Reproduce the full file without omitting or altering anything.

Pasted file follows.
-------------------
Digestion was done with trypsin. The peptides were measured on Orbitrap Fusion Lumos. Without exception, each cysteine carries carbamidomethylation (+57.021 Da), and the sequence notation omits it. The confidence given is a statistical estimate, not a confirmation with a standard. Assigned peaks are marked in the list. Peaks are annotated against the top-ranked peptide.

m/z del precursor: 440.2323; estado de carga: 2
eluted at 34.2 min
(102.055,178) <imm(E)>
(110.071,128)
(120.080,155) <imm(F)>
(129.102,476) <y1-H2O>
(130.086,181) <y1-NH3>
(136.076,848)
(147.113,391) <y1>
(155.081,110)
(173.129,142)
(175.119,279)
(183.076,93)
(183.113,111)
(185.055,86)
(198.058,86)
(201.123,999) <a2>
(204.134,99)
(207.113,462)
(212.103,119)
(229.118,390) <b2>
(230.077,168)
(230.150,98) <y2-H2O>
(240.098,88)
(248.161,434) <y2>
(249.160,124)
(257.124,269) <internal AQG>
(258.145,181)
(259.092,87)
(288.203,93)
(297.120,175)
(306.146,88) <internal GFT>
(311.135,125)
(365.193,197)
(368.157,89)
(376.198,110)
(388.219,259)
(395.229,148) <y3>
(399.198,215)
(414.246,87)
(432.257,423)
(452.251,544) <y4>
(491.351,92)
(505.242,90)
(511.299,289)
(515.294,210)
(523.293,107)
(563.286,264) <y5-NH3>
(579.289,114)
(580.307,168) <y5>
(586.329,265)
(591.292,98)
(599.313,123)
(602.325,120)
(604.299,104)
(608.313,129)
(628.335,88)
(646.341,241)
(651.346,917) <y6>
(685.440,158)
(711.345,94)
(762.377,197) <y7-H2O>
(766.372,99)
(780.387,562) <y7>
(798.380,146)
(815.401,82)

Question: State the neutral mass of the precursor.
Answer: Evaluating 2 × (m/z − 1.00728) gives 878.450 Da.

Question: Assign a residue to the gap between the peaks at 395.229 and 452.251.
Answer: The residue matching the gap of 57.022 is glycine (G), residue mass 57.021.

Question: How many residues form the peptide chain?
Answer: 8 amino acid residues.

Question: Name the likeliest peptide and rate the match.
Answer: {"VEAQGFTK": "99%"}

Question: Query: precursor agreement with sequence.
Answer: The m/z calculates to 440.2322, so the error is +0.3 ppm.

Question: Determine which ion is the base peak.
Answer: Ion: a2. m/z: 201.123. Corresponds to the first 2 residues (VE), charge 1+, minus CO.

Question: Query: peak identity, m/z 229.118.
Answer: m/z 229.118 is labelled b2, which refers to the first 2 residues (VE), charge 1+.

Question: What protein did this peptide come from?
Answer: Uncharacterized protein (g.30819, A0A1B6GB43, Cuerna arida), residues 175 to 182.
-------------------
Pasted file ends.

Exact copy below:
Digestion was done with trypsin. The peptides were measured on Orbitrap Fusion Lumos. Without exception, each cysteine carries carbamidomethylation (+57.021 Da), and the sequence notation omits it. The confidence given is a statistical estimate, not a confirmation with a standard. Assigned peaks are marked in the list. Peaks are annotated against the top-ranked peptide.

m/z del precursor: 440.2323; estado de carga: 2
eluted at 34.2 min
(102.055,178) <imm(E)>
(110.071,128)
(120.080,155) <imm(F)>
(129.102,476) <y1-H2O>
(130.086,181) <y1-NH3>
(136.076,848)
(147.113,391) <y1>
(155.081,110)
(173.129,142)
(175.119,279)
(183.076,93)
(183.113,111)
(185.055,86)
(198.058,86)
(201.123,999) <a2>
(204.134,99)
(207.113,462)
(212.103,119)
(229.118,390) <b2>
(230.077,168)
(230.150,98) <y2-H2O>
(240.098,88)
(248.161,434) <y2>
(249.160,124)
(257.124,269) <internal AQG>
(258.145,181)
(259.092,87)
(288.203,93)
(297.120,175)
(306.146,88) <internal GFT>
(311.135,125)
(365.193,197)
(368.157,89)
(376.198,110)
(388.219,259)
(395.229,148) <y3>
(399.198,215)
(414.246,87)
(432.257,423)
(452.251,544) <y4>
(491.351,92)
(505.242,90)
(511.299,289)
(515.294,210)
(523.293,107)
(563.286,264) <y5-NH3>
(579.289,114)
(580.307,168) <y5>
(586.329,265)
(591.292,98)
(599.313,123)
(602.325,120)
(604.299,104)
(608.313,129)
(628.335,88)
(646.341,241)
(651.346,917) <y6>
(685.440,158)
(711.345,94)
(762.377,197) <y7-H2O>
(766.372,99)
(780.387,562) <y7>
(798.380,146)
(815.401,82)

Question: State the neutral mass of the precursor.
Answer: Evaluating 2 × (m/z − 1.00728) gives 878.450 Da.

Question: Assign a residue to the gap between the peaks at 395.229 and 452.251.
Answer: The residue matching the gap of 57.022 is glycine (G), residue mass 57.021.

Question: How many residues form the peptide chain?
Answer: 8 amino acid residues.

Question: Name the likeliest peptide and rate the match.
Answer: {"VEAQGFTK": "99%"}

Question: Query: precursor agreement with sequence.
Answer: The m/z calculates to 440.2322, so the error is +0.3 ppm.

Question: Determine which ion is the base peak.
Answer: Ion: a2. m/z: 201.123. Corresponds to the first 2 residues (VE), charge 1+, minus CO.

Question: Query: peak identity, m/z 229.118.
Answer: m/z 229.118 is labelled b2, which refers to the first 2 residues (VE), charge 1+.

Question: What protein did this peptide come from?
Answer: Uncharacterized protein (g.30819, A0A1B6GB43, Cuerna arida), residues 175 to 182.